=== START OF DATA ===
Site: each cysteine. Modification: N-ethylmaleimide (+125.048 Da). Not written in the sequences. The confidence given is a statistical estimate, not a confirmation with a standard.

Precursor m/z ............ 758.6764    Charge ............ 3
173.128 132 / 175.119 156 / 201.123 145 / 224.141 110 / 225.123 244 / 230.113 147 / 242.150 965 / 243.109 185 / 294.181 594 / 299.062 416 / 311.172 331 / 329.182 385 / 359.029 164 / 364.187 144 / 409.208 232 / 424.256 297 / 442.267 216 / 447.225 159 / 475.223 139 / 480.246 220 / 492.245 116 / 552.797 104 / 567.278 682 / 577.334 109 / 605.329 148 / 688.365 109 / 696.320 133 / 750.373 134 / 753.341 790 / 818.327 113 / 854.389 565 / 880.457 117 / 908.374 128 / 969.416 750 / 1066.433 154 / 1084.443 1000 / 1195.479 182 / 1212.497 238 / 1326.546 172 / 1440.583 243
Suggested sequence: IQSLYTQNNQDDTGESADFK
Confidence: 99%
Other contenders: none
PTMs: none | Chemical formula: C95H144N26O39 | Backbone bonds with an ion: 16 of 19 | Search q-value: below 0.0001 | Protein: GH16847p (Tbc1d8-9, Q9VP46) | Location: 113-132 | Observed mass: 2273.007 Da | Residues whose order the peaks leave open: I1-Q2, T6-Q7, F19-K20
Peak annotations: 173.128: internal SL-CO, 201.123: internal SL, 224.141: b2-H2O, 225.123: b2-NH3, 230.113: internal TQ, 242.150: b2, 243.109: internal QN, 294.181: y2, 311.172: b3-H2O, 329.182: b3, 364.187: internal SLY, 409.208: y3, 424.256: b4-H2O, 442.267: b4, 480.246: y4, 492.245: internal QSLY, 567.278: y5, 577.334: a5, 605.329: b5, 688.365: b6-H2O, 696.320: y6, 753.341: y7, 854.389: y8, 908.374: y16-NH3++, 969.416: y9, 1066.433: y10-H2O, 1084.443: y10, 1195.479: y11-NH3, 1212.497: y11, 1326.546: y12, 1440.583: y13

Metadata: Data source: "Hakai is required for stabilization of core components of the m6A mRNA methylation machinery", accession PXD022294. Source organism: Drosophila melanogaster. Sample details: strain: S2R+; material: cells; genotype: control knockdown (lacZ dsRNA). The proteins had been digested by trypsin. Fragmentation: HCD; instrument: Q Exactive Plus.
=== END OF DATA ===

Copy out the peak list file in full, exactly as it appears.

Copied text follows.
Site: each cysteine. Modification: N-ethylmaleimide (+125.048 Da). Not written in the sequences. The confidence given is a statistical estimate, not a confirmation with a standard.

Precursor m/z ............ 758.6764    Charge ............ 3
173.128 132 / 175.119 156 / 201.123 145 / 224.141 110 / 225.123 244 / 230.113 147 / 242.150 965 / 243.109 185 / 294.181 594 / 299.062 416 / 311.172 331 / 329.182 385 / 359.029 164 / 364.187 144 / 409.208 232 / 424.256 297 / 442.267 216 / 447.225 159 / 475.223 139 / 480.246 220 / 492.245 116 / 552.797 104 / 567.278 682 / 577.334 109 / 605.329 148 / 688.365 109 / 696.320 133 / 750.373 134 / 753.341 790 / 818.327 113 / 854.389 565 / 880.457 117 / 908.374 128 / 969.416 750 / 1066.433 154 / 1084.443 1000 / 1195.479 182 / 1212.497 238 / 1326.546 172 / 1440.583 243
Suggested sequence: IQSLYTQNNQDDTGESADFK
Confidence: 99%
Other contenders: none
PTMs: none | Chemical formula: C95H144N26O39 | Backbone bonds with an ion: 16 of 19 | Search q-value: below 0.0001 | Protein: GH16847p (Tbc1d8-9, Q9VP46) | Location: 113-132 | Observed mass: 2273.007 Da | Residues whose order the peaks leave open: I1-Q2, T6-Q7, F19-K20
Peak annotations: 173.128: internal SL-CO, 201.123: internal SL, 224.141: b2-H2O, 225.123: b2-NH3, 230.113: internal TQ, 242.150: b2, 243.109: internal QN, 294.181: y2, 311.172: b3-H2O, 329.182: b3, 364.187: internal SLY, 409.208: y3, 424.256: b4-H2O, 442.267: b4, 480.246: y4, 492.245: internal QSLY, 567.278: y5, 577.334: a5, 605.329: b5, 688.365: b6-H2O, 696.320: y6, 753.341: y7, 854.389: y8, 908.374: y16-NH3++, 969.416: y9, 1066.433: y10-H2O, 1084.443: y10, 1195.479: y11-NH3, 1212.497: y11, 1326.546: y12, 1440.583: y13

Metadata: Data source: "Hakai is required for stabilization of core components of the m6A mRNA methylation machinery", accession PXD022294. Source organism: Drosophila melanogaster. Sample details: strain: S2R+; material: cells; genotype: control knockdown (lacZ dsRNA). The proteins had been digested by trypsin. Fragmentation: HCD; instrument: Q Exactive Plus.